2. Natural Disasters
What are believers doing to overcome the roots of natural disasters? It’s hard to say, isn’t it? I think Christians are marvelously active in responding to catastrophes when they occur. I may even be able to find some good examples of believers helping to avoid a catastrophe through some type of early warning system. But I’d be hard pressed to find a theologically motivated initiative whose purpose was to address the roots of earthquakes, tornadoes, floods, volcanoes, or hurricanes.
Perhaps this is because we either don’t know what the roots of these problems are, or, if we do—such as the fact that earthquakes are caused by the movement of tectonic plates—there is currently no feasible way to address these roots.
I’m reminded of a few instances where people attempted such feats. In the 1960’s the U.S. Army drilled a deep well in the state of Colorado to dispose of waste fluids. After a year of dumping, a series of small earthquakes (almost 200!) broke out in the area. A connection was soon established between the waste well and the earthquakes. So the army removed the fluid and soon the earthquakes stopped. It begs the question, couldn’t geophysicists install wells like these along fault lines in earthquake hot spots, to set off smaller, controlled earthquakes and thus reduce sudden, larger ones? Apparently the answer is yes, in theory. But the financial outlay of doing so would greatly exceed the cost of recovery after a major earthquake.
Another disaster eradication plan—also from the 60’s—involved dropping silver iodide from airplanes into the outer rain bands of a developing hurricane. The goal was to create a second eye to compete with a hurricane's powerful center, siphoning off some of its strength. They knew it wasn’t possible to stop a storm entirely, but even a small reduction in wind speed could significantly reduce the storm damage. Over a decade they seeded the clouds in four hurricanes. The storms weakened a bit, but ultimately experts agreed that the results were just a product of a natural process.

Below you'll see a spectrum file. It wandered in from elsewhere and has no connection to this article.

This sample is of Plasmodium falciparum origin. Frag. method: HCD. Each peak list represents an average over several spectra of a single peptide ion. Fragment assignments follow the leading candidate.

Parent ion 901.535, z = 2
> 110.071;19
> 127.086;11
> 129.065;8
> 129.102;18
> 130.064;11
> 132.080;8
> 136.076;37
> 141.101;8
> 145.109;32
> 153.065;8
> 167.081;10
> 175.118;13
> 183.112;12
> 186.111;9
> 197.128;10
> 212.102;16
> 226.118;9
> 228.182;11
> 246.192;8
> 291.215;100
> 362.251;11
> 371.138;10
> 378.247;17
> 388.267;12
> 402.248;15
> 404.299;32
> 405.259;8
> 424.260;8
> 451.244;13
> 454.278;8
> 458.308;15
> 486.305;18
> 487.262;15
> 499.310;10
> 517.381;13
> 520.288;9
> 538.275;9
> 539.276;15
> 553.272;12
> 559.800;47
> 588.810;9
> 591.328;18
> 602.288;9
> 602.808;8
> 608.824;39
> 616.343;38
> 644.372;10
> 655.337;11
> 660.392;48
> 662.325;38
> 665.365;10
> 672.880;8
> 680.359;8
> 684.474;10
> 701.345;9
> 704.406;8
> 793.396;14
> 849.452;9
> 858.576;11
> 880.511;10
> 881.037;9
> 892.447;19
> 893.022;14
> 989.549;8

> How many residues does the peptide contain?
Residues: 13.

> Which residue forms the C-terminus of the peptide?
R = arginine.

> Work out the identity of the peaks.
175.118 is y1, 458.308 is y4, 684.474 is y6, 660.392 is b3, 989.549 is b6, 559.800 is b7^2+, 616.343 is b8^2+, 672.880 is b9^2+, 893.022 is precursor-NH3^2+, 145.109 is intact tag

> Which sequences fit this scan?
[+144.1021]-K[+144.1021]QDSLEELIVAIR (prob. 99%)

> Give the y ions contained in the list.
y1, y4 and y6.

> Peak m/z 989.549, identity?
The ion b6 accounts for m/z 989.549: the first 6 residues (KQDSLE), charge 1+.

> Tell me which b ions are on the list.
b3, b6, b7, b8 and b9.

As far as I can tell, neither of these projects were established explicitly by Christians for the glory of God. In fact, the only examples I can think of where believers are actively attempting to address the roots of a natural disaster are things like the Evangelical Environmental Network or the Regeneration Project, which are both attempting to address global warming. Obviously, global warming is a contentious issue so I’ll stop here, because the important question to me for this essay is, what does our fighting the roots of the evil of natural disasters say about God?
If you discount these two organizations for just a moment, the answer is, it is our absence in fighting this category of evil, not our activity that is speaking for us and for God. Our inactivity implies that God created or at least approves all of the evil and suffering caused by natural disasters. Short of acting in these areas, we must insist, and insist very loudly that God does not cause natural disasters, and that the Bible gives evidence of another way to understand such events. Otherwise people will continue to walk away from the faith.
For a thorough and well written essay that explores the Biblical evidence that suggests another way to understand natural disasters, see Greg Boyd’s Satan and the Corruption of Nature: Seven Arguments.
Brian Lowther is the Director of
the Roberta Winter Institute